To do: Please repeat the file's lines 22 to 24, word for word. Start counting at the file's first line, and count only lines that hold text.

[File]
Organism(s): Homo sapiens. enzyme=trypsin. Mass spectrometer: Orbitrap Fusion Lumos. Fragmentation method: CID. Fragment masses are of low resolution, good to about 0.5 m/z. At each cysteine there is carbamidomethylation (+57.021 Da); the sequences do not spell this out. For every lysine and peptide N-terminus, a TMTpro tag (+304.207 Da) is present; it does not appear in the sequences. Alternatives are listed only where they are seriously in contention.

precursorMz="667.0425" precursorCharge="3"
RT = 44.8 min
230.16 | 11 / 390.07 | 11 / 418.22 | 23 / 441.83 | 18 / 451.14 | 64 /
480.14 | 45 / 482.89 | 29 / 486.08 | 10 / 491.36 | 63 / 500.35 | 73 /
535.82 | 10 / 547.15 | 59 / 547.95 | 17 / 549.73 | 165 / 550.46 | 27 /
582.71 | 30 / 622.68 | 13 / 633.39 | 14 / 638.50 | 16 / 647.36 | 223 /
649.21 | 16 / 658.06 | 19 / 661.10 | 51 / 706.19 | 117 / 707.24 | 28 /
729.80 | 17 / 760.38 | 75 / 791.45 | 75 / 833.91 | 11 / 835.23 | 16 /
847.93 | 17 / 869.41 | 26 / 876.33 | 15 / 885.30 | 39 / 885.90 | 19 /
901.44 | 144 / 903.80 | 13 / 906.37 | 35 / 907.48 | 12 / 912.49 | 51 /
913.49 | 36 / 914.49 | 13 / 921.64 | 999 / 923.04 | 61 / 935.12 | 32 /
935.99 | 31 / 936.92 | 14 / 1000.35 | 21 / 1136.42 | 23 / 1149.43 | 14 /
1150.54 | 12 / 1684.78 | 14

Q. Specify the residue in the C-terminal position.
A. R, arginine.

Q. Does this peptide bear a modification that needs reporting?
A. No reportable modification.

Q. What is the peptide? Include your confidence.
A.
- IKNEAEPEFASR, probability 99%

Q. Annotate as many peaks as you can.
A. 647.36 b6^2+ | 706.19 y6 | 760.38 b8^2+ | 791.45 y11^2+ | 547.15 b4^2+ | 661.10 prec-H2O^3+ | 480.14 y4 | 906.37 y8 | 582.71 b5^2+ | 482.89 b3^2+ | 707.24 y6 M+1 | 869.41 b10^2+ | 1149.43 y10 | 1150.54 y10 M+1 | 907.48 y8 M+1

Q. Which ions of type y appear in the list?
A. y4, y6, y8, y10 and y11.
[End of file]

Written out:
Q. Annotate as many peaks as you can.
A. 647.36 b6^2+ | 706.19 y6 | 760.38 b8^2+ | 791.45 y11^2+ | 547.15 b4^2+ | 661.10 prec-H2O^3+ | 480.14 y4 | 906.37 y8 | 582.71 b5^2+ | 482.89 b3^2+ | 707.24 y6 M+1 | 869.41 b10^2+ | 1149.43 y10 | 1150.54 y10 M+1 | 907.48 y8 M+1

Q. Which ions of type y appear in the list?